The parsing of the definition of a democracy has become a commonplace in the Middle East.  Often, democracy is portrayed as simply allowing people to vote rather than imposing a military dictatorship on the populace.  Compromise, consensus-building, respect for differing viewpoints, checks and balances, proper balance between local districts and central government, an informed and responsible citizenry, no taxation without representation, and respect for law greater than respect for office or person are essentials for a democratic context in which voting takes place. 
As long as the West sees elections in Libya, Egypt, Iran, Afghanistan, or (now) Turkey, many naïve people docilely accept that those countries are "democratic," but they are not.  It is typically forgotten that in the Soviet Union, Josef Stalin sometimes garnered 99% of the votes.  Workers were given time off from their employment and directed to go vote (with Stalin as the only candidate).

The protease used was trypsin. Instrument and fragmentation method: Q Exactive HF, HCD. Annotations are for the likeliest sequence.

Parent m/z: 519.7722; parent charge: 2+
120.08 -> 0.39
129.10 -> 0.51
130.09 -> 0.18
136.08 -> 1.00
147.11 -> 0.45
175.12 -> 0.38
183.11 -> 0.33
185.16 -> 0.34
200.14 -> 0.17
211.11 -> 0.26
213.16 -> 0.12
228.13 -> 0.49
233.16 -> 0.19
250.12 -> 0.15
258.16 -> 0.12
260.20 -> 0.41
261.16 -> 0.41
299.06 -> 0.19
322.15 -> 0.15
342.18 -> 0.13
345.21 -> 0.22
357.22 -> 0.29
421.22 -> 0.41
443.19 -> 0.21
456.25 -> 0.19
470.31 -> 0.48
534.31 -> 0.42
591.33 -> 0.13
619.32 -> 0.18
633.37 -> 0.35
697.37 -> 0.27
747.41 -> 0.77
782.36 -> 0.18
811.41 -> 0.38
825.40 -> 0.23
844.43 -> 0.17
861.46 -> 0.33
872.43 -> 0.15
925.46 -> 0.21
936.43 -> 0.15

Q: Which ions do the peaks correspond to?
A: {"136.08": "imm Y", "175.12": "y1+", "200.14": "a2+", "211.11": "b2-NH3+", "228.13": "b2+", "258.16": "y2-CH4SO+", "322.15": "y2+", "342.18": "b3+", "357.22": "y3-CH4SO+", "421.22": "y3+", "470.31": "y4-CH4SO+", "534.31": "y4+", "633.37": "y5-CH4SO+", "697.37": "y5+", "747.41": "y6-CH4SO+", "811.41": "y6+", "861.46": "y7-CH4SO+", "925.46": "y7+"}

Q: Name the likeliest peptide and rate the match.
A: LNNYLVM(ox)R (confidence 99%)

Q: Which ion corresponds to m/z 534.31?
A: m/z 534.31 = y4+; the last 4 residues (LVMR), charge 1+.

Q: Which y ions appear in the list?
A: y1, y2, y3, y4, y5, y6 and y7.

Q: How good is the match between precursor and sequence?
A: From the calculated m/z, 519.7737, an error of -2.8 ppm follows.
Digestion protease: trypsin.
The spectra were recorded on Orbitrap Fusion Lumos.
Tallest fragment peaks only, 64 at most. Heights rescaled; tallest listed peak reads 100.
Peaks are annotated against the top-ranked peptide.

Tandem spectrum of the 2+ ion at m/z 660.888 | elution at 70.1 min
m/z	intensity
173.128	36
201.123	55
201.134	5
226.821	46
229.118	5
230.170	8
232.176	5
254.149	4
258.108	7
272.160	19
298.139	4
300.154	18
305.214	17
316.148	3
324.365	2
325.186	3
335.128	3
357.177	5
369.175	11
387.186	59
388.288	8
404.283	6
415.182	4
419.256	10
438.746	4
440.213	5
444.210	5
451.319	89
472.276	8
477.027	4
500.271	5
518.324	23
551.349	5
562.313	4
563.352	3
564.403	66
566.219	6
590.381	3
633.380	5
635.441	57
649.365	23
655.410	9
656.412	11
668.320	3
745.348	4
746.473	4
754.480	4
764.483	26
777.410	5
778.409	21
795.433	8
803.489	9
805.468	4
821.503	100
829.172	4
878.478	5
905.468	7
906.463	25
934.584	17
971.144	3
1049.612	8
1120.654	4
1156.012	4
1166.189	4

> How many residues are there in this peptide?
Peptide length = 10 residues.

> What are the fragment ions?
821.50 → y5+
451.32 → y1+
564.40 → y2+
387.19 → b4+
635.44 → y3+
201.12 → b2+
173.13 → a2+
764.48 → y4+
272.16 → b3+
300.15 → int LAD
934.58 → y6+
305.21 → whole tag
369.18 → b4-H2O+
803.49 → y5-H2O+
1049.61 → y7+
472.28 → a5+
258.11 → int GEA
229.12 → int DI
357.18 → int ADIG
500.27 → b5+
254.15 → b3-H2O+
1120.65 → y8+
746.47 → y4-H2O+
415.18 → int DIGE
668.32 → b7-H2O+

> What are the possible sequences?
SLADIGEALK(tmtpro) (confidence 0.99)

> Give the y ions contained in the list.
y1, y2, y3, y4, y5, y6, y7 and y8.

Years ago, after the Taliban was kicked out of Afghanistan by the U.S., our TV newscasters were so happy to show photos of smiling Muslim women voting for the first time with purple ink on their fingers as a sign that they had gone to the polls.  Thus, if people vote, you have a democracy.  Ignored was the fact that even with a new "democratic government," the U.S. and the Afghanis were still in a fight to the death, as we are today with the Taliban and other warlords throughout the country.  Further, Hamid Karzai, their first democratic president, was hardly George Washington.  He was a corrupt official who, with his cronies, lined his pockets with American aid and other forms of corruption.
Turkey's membership goes back to early 1952, during the administration of President Harry S. Truman.  At that time, both Greece and Turkey were admitted.